The final “R” is risk. Almost nothing of importance happens in preservation without some degree of risk – measured, calculated risk, to be sure, but risk nonetheless. It could be financial risk, or risk to reputation or credibility, or simply the risk of failure. As preservationists have known forever, there is almost always risk in whatever we do. By the nature of our work, whether it’s taking on established economic and political interests to save historic places, or challenging conventional thinking as to what’s historic, or leaping into a major long-term fight with a developer or a local government without knowing where the resources will be coming from, we know none of this will be risk free if it’s important. The day we become risk averse is the day we cease being effective preservationists.
So there you have it – 17 years of accumulated wisdom. I have more, but as Mies van der Rohe said, less is more.
Being president of the National Trust was the best job I ever had. I loved nearly every minute of it, but I have a confession to make: I stayed too long -- too long for the good of my health, and probably too long for the Trust’s health as well. But the consequences of staying too long fell most heavily on the person I care most about, my wife Julia. From my first day on the job to the last, she was totally supportive of the work I was doing, but only later did I fully realize the extent of the time I missed with her while I was so engaged in my work, and the toll that engagement took on my health. There are many people to whom I am indebted, but no one comes close to the debt I owe Julia. She deserves this award as much as anyone ever did, and it is to her that I dedicate it, with all my love.
There are many others who I want to thank – the state and local partners who do the real work of preservation on the ground, those who care about our main streets, the advisors, the incredible staff of the National Trust who come to work every day to faithfully and effectively serve its mission, the dedicated volunteers all over the country who care deeply about their communities and work tirelessly in their behalf.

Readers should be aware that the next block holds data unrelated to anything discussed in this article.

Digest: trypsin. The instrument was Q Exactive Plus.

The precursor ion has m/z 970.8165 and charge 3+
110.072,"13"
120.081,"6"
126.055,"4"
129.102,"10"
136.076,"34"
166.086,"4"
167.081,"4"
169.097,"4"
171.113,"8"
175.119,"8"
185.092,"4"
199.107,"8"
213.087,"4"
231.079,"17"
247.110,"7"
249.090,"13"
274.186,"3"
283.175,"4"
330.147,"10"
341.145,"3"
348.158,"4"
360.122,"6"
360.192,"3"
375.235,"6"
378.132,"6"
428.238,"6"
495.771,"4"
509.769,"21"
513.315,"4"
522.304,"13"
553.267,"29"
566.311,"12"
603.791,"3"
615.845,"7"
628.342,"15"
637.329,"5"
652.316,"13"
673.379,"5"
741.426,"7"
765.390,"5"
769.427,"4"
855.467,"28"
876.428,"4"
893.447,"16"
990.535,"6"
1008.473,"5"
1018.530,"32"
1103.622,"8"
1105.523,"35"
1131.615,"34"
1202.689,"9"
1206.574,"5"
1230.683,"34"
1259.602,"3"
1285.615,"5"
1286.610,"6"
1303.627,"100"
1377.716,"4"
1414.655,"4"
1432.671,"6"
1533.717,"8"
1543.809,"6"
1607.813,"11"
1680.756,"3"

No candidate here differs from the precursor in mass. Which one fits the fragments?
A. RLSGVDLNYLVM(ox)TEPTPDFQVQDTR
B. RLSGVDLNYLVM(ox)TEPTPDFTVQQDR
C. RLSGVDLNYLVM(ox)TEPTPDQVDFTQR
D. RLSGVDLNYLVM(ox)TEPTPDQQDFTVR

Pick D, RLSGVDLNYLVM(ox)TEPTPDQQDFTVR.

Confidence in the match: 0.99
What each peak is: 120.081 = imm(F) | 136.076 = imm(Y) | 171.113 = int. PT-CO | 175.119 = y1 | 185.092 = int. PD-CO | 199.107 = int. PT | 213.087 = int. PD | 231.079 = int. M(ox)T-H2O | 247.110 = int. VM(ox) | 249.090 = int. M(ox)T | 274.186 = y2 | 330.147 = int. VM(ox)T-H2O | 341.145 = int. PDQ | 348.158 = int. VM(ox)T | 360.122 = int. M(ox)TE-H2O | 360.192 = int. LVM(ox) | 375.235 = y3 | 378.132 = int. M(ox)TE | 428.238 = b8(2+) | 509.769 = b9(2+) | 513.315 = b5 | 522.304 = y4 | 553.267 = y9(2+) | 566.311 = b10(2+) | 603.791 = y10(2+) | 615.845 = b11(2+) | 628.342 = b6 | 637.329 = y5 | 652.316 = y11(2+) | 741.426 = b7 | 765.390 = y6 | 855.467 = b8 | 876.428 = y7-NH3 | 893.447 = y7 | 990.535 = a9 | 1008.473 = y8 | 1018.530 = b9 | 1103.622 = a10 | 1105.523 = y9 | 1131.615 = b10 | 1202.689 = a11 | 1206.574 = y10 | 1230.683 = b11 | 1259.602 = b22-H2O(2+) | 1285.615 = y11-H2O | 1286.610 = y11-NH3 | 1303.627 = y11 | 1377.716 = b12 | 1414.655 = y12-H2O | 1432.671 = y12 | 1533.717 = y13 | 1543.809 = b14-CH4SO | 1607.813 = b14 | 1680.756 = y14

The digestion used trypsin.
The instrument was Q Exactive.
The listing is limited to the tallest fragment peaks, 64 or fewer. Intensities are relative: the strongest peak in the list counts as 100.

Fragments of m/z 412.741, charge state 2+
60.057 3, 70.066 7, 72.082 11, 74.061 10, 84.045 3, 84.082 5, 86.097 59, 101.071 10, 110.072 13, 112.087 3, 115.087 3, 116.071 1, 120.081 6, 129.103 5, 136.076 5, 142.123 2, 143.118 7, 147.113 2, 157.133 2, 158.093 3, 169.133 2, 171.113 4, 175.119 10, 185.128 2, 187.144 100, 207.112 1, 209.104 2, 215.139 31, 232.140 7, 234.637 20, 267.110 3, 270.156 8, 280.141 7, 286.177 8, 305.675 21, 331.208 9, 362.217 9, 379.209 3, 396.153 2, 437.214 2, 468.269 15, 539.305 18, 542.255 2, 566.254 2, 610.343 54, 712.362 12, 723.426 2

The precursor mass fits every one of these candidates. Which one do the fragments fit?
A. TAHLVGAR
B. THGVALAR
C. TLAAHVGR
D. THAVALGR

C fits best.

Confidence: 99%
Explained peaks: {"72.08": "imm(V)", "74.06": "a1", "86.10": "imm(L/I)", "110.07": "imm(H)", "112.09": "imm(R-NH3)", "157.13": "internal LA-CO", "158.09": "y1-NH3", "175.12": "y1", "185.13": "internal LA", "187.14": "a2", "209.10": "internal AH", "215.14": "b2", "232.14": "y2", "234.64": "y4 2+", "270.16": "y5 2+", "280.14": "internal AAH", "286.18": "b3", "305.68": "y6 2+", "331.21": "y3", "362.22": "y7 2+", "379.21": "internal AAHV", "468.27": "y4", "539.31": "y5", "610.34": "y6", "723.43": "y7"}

I want to pay special tribute to the trustees of the National Trust with whom I had the privilege of working. They constitute a remarkable group of volunteers who come from all over the country, from different professions and backgrounds, but who all share the belief that we have a profound obligation to preserve the best of our past to enable those places to serve us today and tomorrow. These trustees never failed to help us to consider and then to take those risks I talked about earlier.
I have been particularly blessed in the quality and dedication of my board chairs, and I’m deeply touched that five of them are here this evening – Nancy Campbell, Bill Hart, Jonathan Kemper, Cliff Hudson, and Carolyn Brody. They have given extraordinary service to the National Trust, and I ask them to please stand and accept our thanks.
Thank you all, my friends, for the great honor you do me, but it is in fact you whom I honor for the wonderful work that you do. This award is as much yours as it is mine.
Thank you, and God bless you all.